Our signature style is to work backwards. That is, we start with the simplest: the contact page. Then the company section. Next, the catalog, store, or real estate listing. And the very last is the main page.

The thing is, we not only install ready-made components or write code but also create the initial content. This means that we gradually gather information about the client’s project, communicating with them, and step by step prepare for the most important part—the main, most significant, selling, and promoting page.

Thus, almost always, if the site is created from scratch, the entire process can be observed in real time. Perhaps not all web developers allow clients to see their process. But we do it transparently, we have nothing to hide.

Evaluation of Results

Unfortunately, no one can ever guess what the client wants in the end, what they will like or dislike. Therefore, the correct approach is to leave room for maneuver. Also, we know that creating something perfectly without any errors the first time is unlikely. Compare it with the Windows system, or any software you use. Developers regularly release updates.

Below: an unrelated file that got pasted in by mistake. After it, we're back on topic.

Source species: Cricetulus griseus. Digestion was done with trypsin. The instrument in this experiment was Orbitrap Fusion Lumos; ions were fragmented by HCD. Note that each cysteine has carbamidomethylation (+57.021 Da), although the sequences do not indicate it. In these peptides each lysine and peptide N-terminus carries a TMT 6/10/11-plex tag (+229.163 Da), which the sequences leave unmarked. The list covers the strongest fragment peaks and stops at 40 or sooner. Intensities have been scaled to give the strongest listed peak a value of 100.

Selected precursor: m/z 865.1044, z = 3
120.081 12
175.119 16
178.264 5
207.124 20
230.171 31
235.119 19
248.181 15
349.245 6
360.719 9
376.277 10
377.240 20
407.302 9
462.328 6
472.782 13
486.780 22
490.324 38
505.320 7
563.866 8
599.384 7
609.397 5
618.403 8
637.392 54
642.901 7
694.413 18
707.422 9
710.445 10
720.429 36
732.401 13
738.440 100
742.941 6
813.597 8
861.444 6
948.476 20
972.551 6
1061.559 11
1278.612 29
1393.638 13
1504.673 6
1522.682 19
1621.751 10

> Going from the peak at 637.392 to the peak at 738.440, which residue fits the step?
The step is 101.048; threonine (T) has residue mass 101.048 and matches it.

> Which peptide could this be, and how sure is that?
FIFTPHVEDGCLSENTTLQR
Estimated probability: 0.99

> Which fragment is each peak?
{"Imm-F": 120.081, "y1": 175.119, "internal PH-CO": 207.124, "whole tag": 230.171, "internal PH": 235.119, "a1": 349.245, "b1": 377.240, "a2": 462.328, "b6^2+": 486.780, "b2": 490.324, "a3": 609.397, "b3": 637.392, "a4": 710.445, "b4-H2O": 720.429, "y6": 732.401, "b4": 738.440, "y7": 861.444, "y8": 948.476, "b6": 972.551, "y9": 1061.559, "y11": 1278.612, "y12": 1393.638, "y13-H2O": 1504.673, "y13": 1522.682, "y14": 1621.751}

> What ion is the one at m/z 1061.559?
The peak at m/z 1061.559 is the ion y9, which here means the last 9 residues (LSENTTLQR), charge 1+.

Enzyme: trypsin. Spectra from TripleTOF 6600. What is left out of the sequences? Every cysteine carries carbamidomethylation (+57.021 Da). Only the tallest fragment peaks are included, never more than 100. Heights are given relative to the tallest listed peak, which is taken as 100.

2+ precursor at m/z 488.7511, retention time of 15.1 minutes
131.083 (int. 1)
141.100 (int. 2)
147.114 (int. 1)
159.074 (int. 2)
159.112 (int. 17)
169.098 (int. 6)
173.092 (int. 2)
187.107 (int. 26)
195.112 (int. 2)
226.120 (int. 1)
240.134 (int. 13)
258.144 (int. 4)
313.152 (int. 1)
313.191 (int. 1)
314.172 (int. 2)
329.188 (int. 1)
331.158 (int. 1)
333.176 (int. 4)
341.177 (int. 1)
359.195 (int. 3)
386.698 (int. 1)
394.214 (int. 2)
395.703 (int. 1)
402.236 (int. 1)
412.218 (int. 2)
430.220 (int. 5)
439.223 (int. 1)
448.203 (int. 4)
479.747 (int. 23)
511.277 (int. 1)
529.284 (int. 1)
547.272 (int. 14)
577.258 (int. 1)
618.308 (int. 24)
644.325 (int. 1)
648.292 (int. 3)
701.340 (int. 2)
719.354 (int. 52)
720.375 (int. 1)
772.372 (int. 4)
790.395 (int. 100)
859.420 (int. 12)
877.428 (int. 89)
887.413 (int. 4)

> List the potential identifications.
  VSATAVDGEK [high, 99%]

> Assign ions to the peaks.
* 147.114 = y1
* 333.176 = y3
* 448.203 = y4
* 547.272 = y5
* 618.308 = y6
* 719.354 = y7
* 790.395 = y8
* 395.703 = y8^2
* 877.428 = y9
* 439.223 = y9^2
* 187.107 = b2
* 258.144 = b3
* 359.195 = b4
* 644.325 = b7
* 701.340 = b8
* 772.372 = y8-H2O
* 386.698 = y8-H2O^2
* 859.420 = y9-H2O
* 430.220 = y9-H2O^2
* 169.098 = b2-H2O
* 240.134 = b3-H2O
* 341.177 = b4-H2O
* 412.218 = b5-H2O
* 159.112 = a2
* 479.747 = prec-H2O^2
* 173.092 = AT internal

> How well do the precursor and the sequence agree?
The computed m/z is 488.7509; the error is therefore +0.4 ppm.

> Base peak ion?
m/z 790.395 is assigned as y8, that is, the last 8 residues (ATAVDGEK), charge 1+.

In programming, it’s customary to release an alpha version first, then a beta, and finally the final version. We do the same with the websites we create from scratch. First, we complete what we committed to in the contract within the agreed timeframe and present the client with an alpha version of the finished product.

Then, within a reasonable period, the client can tell us what and how they would like to change or correct based on their tastes and preferences. We are ready to sit with them, usually virtually, as we work worldwide, and make the necessary changes. We also add something by agreement.